Participants may find the latest edition of the BRICUP Newsletter (no.138) helpful. This and all previous issues can be accessed on the BRICUP website.  


  Left-Wing Jewish Groups’ Rejection of Holocaust Alliance Antisemitism Definition Meets Criticism  

  by Algemeiner StaffJANUARY 12, 2021 6:19 PM

A statement from a coalition of progressive Jewish groups rejecting the International Holocaust Remembrance Alliance (IHRA) definition of antisemitism because it included anti-Zionism among its examples encountered criticism on social media on Tuesday.

The statement from the Progressive Israel Network, which includes the left-wing lobby group J Street, argued that the definition — which has been adopted by dozens of governments, NGOs, sporting organizations and other civic institutions around the world — stifles “legitimate free speech, criticism of Israeli government actions, and advocacy for Palestinian rights.”

The statement acknowledged that there “can be no doubt that some anti-Zionists and critics of Israeli policy can sometimes cross the line into antisemitism.” However, it went on to describe as “harmful overreach” the US State Department’s “unambiguous declarations that  ‘anti-Zionism is antisemitism’ and that ‘the Global BDS Campaign [is] a manifestation of antisemitism.’”

The statement echoed similar objections to the IHRA definition expressed by pro-Palestinian groups.

The words “Zionism” and “anti-Zionism” do not appear in the actual definition, which emphasizes that “criticism of Israel similar to that leveled against any other country cannot be regarded as antisemitic.”

In an article this week for the British journal Fathom, Dave Rich — director of policy for the Community Security Trust (CST) of the UK Jewish community — pointed out that IHRA definition’s examples mentioning both Jews and Israel include: “‘Accusing the Jews as a people, or Israel as a state, of inventing or exaggerating the Holocaust’; ‘Holding Jews collectively responsible for actions of the state of Israel’; ‘Using the symbols and images associated with classic antisemitism (e.g., claims of Jews killing Jesus or blood libel) to characterize Israel or Israelis’; or ‘Accusing Jewish citizens of being more loyal to Israel, or to the alleged priorities of Jews worldwide, than to the interests of their own nations.’”

Of the definitions critics, Rich wrote, “Do [they] really intend to claim that these examples suppress legitimate, non-antisemitic criticism of the State of Israel? If that is the case, let them try. They will struggle to persuade many people of their argument.”

Mainstream Jewish groups in the US support the IHRA definition in full. Anti Defamation League CEO Jonathan Greenblatt said on Twitter on Monday that the definition “is a useful tool in fighting #antisemitism & does not restrict legitimate criticism of Israel.”

Continued Greenblatt: “To be clear, antisemitism referencing Israel still is antisemitism.”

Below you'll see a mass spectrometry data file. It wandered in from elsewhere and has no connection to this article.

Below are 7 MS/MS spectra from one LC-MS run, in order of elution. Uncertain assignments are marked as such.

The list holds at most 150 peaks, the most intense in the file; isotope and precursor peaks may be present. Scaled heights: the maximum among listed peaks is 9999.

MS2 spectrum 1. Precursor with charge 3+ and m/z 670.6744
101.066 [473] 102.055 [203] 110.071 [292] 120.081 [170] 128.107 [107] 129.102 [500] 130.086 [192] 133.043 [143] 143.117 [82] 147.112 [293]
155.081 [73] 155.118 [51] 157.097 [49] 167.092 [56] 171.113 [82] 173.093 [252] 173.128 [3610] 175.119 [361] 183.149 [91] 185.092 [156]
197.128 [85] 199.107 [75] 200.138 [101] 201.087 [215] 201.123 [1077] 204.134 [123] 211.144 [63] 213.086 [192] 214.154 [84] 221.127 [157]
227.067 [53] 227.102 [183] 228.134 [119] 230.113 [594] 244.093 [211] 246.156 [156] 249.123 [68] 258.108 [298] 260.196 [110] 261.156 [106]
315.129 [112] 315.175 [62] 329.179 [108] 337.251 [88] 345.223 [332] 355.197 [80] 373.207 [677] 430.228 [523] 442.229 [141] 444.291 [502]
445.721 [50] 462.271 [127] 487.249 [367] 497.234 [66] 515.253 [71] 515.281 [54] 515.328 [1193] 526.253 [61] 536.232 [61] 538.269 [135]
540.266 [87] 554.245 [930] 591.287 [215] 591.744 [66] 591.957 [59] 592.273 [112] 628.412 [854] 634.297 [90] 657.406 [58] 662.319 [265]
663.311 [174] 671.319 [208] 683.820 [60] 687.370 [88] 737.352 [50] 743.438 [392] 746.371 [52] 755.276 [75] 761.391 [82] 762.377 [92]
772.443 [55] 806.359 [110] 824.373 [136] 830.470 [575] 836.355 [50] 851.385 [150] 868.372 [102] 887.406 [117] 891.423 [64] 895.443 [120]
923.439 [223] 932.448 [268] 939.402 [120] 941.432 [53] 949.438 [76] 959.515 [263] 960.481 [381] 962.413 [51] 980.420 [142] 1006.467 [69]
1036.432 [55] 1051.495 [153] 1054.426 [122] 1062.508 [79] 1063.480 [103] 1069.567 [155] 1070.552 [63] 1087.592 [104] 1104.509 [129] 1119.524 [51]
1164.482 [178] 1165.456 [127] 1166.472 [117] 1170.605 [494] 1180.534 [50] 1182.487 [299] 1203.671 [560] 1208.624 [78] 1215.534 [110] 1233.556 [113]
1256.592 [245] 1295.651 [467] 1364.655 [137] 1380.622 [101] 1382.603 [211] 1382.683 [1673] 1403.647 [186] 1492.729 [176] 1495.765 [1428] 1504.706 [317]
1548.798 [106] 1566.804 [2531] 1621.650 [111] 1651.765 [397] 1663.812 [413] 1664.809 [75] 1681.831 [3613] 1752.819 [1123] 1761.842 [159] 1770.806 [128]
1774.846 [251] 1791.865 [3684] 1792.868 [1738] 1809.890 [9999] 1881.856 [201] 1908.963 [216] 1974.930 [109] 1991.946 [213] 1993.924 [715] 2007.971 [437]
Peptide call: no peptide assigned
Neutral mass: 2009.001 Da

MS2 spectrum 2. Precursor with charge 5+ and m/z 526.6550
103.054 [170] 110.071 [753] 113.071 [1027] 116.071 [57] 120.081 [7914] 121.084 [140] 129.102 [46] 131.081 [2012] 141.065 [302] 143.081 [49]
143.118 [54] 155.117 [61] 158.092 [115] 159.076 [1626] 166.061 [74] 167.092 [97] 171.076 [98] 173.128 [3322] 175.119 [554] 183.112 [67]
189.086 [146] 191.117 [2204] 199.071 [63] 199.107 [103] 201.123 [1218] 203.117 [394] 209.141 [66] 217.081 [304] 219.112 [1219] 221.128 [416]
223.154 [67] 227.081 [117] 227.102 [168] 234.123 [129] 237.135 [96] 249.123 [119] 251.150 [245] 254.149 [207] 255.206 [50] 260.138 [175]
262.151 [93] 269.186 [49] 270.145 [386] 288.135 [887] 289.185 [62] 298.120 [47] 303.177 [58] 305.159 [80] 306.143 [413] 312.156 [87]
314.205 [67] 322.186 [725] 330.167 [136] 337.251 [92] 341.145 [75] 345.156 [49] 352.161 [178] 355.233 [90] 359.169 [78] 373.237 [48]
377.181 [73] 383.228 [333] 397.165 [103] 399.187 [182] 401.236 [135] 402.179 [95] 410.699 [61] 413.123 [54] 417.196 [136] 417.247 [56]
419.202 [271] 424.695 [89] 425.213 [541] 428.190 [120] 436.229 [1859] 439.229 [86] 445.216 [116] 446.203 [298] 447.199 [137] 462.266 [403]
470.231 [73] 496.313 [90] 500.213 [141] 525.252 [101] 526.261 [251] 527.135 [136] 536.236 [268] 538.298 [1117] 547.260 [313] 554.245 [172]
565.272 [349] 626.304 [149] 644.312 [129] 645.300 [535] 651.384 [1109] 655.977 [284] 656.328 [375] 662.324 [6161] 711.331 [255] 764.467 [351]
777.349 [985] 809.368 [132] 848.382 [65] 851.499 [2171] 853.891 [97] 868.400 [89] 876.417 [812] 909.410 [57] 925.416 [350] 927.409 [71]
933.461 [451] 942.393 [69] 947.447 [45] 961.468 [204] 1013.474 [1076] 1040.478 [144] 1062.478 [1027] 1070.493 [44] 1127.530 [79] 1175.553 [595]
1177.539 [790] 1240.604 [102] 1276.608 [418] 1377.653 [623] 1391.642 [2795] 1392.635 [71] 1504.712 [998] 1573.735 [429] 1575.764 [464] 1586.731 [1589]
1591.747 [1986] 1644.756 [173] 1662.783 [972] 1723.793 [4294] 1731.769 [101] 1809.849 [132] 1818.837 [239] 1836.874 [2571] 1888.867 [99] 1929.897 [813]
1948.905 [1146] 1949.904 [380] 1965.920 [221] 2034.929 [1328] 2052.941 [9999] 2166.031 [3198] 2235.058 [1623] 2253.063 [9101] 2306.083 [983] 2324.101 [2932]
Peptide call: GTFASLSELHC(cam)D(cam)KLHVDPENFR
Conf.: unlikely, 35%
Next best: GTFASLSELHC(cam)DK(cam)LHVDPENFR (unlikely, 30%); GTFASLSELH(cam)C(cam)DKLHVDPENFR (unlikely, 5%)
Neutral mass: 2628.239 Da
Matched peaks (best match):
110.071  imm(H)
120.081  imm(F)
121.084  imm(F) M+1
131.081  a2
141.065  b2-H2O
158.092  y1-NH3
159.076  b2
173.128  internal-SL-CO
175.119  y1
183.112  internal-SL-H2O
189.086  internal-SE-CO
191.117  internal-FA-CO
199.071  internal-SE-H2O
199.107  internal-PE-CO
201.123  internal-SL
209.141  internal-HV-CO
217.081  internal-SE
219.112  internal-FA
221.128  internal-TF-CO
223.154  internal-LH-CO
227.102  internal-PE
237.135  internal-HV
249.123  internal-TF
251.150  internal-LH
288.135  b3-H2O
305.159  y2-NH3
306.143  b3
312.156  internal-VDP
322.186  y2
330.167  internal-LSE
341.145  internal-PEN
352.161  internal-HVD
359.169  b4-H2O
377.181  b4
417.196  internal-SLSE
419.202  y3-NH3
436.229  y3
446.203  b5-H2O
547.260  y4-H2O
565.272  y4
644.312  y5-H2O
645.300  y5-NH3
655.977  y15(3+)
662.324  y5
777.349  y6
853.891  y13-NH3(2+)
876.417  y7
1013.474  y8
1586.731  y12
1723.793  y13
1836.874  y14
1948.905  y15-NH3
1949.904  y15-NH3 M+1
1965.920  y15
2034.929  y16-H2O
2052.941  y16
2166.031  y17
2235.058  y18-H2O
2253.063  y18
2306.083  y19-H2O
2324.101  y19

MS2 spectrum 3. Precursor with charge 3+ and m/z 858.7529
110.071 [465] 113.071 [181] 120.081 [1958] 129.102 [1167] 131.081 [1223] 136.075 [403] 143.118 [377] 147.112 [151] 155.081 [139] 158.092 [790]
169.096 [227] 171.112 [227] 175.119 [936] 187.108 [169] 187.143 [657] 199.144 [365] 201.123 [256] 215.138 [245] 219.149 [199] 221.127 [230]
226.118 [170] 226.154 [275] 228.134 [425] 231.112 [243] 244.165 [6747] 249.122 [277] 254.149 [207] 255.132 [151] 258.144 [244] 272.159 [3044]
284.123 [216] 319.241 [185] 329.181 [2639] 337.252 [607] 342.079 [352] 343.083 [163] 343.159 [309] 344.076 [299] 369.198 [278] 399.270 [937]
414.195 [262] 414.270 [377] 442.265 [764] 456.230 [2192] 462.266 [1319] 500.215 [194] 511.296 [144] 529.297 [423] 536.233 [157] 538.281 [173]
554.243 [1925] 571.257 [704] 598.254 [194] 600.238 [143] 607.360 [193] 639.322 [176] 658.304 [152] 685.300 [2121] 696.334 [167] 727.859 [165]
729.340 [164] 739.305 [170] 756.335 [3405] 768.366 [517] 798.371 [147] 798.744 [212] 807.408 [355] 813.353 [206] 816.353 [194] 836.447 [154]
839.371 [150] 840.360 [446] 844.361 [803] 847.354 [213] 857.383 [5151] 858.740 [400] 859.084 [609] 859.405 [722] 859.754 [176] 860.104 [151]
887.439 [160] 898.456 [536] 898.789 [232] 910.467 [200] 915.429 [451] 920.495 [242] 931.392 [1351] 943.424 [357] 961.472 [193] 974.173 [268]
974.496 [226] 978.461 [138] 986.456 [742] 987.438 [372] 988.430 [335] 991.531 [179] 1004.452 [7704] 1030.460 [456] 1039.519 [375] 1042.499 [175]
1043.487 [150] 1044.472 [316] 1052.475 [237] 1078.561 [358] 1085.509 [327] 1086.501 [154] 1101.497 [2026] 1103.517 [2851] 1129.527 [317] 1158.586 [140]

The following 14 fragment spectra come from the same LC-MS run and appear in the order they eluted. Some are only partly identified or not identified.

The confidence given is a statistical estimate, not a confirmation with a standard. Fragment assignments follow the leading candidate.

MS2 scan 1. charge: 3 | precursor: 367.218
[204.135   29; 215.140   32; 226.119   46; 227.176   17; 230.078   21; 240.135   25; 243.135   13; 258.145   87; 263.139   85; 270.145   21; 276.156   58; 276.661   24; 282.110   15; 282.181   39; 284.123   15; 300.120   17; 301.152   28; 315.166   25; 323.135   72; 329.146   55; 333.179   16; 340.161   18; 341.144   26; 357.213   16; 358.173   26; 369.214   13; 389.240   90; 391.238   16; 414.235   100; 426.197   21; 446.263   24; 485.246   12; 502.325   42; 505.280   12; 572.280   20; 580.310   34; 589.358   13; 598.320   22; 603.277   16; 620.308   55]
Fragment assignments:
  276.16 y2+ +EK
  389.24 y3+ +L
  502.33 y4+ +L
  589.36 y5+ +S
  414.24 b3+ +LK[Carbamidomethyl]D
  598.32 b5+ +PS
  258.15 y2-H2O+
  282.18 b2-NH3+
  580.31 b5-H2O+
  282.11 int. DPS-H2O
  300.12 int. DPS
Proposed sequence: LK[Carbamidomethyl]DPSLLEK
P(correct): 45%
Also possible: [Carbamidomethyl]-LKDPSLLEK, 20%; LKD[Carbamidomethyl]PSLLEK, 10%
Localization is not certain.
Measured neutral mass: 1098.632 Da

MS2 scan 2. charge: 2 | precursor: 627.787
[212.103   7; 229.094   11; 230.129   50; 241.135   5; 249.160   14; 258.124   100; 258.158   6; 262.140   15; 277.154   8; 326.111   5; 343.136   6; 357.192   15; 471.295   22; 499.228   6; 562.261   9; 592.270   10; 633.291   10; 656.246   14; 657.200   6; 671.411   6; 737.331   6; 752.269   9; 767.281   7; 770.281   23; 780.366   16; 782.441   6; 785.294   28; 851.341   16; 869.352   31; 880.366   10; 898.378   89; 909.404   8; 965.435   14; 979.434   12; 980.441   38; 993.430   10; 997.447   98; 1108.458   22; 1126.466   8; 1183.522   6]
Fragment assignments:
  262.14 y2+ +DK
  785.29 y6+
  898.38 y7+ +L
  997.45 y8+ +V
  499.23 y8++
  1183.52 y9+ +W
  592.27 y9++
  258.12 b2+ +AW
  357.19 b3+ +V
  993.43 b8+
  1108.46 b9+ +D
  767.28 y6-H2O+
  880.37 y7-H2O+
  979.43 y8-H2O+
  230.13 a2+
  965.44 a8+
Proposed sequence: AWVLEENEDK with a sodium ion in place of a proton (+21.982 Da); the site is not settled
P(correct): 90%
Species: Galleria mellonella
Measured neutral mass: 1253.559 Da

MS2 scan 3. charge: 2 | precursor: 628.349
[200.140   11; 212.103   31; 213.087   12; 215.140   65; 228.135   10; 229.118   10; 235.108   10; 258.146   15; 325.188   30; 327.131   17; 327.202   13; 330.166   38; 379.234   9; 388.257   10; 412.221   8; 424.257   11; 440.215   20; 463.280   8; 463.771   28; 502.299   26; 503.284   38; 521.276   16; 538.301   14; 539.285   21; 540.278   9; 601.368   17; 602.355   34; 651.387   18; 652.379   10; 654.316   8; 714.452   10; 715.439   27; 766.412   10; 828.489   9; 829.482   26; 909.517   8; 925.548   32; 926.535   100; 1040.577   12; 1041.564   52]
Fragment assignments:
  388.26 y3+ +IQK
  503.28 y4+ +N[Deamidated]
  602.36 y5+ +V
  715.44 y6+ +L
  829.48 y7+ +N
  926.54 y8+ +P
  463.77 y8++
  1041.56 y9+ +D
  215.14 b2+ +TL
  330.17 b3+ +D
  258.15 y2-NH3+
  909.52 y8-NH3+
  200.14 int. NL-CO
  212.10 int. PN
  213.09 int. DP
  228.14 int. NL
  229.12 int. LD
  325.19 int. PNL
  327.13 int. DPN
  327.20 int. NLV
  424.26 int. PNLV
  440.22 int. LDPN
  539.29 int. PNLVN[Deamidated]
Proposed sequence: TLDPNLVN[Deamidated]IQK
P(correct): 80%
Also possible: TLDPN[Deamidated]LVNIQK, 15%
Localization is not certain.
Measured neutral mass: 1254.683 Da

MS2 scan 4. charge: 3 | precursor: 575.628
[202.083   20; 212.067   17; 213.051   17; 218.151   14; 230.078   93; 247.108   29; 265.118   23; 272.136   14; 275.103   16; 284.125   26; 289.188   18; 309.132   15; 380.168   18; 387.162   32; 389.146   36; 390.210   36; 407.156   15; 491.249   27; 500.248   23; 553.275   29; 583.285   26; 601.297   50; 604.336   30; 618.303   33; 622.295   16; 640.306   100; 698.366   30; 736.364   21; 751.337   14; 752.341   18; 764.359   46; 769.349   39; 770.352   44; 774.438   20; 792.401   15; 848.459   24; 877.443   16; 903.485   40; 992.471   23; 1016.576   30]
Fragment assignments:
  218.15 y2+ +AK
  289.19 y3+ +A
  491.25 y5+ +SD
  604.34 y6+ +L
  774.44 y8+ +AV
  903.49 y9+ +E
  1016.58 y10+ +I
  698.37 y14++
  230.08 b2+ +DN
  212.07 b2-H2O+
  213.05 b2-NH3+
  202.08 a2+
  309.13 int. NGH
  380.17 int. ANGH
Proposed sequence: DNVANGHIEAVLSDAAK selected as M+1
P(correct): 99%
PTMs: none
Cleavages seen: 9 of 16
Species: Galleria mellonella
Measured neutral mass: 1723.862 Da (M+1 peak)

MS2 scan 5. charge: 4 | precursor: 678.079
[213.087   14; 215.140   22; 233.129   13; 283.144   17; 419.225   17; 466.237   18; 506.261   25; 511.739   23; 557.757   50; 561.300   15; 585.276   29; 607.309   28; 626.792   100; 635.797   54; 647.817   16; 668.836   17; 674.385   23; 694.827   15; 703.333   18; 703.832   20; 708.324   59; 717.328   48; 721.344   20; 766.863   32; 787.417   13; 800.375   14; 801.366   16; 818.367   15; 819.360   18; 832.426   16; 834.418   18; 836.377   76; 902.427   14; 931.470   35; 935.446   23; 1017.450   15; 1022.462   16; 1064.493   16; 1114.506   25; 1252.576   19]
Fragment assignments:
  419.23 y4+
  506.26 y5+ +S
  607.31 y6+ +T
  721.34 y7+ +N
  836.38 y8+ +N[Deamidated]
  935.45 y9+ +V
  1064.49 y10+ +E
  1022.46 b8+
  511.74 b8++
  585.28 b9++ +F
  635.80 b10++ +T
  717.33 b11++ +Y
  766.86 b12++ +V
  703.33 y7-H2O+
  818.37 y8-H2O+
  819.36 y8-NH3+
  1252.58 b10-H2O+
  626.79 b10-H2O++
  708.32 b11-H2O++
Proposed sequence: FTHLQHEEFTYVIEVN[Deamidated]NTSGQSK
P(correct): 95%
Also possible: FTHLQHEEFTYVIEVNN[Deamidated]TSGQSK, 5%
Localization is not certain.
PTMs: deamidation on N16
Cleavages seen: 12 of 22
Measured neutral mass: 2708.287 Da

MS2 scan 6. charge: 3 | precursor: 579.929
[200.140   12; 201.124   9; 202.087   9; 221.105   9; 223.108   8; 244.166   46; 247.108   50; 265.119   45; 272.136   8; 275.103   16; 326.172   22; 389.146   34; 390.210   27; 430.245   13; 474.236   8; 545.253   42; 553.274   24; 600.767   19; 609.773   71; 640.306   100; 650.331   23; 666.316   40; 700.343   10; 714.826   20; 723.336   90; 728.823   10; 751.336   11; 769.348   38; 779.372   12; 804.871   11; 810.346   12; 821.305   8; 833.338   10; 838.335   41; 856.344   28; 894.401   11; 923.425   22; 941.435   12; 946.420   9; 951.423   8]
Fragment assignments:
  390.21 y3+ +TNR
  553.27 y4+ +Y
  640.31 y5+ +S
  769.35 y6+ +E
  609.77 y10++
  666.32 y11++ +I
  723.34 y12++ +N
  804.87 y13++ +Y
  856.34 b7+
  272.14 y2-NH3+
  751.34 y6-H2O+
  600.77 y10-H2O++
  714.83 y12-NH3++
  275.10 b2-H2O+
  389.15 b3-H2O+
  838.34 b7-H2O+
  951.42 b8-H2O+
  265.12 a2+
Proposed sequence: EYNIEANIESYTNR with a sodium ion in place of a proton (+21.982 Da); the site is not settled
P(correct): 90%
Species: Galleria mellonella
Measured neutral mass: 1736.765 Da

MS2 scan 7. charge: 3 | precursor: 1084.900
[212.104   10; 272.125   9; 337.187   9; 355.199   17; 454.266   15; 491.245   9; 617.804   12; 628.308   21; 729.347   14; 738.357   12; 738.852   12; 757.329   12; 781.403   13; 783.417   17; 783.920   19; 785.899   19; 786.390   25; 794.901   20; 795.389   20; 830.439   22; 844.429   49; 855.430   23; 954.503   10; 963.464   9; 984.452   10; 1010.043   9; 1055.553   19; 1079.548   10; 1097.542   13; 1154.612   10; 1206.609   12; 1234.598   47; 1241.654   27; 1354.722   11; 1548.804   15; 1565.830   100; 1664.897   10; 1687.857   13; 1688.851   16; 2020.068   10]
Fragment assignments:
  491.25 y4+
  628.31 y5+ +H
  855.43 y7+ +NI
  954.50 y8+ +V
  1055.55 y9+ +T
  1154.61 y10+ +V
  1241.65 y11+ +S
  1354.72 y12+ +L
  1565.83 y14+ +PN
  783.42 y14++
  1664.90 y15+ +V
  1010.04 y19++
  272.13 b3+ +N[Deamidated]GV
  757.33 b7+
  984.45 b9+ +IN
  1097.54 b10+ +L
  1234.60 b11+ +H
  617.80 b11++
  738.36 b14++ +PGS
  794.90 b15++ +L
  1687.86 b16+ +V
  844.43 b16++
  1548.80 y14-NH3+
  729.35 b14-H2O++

Biden has new tools to fight anti-Semitism

Working with allies who have demonstrated their commitment to human-rights values, the president-elect can use the new anti-Semitism ambassador to strengthen American international leadership.By Kenneth L. Marcus

(January 8, 2021 / JNS) President-elect Joe Biden has two new tools that can help him in his professed priority to strengthen international ties, support human rights and combat anti-Semitism. The new tools play well to Biden’s foreign-relations experience and enduring belief in internationalism, which favors intergovernmental alliances, democratic cooperation and a liberal rule-based order.

First, in late December, Congress passed legislation elevating the State Department’s special envoy on anti-Semitism to ambassadorial status. This should enable the Biden administration to fight anti-Semitism more effectively on a global scale.

The outgoing special envoy, Elan Carr, did a remarkable job raising public awareness about the world’s oldest hatred. His predecessors in prior administrations—Ira Forman, Hannah Rosenthal and Greg Rickman—were also strong.

The enhanced position should enable Biden to succeed Carr with a high-profile successor who can work even more effectively with foreign peers. The candidates reportedly under consideration are highly qualified, including the Anti-Defamation League’s Abe Foxman and Sharon Nazarian.

Second, just today, the European Commission and the International Holocaust Remembrance Alliance (IHRA) released an excellent new handbook on fighting anti-Semitism. It presents the IHRA Working Definition of Antisemitism, along with its guiding examples and relates those to the contexts of 22 real-world anti-Semitic incidents and crimes. The European Union had already called on its member states, as recently as December 2020, to use this definition to identify anti-Semitic incidents.

The handbook is issued to bolster this call within the European Union and to show how the working definition, including its guiding examples, can be used as a powerful defense against anti-Semitism. Its strength is in its real-world examples and best practices for policymakers.

This European contribution will reinforce longstanding U.S. efforts to make the working definition more widely adopted as the global standard. The George W. Bush administration had used a predecessor version of the IHRA definition for international affairs. The Obama administration had developed its own, nearly identical definition for this same purpose. The Trump administration adopted the IHRA definition by executive order, applying it domestically as well as internationally.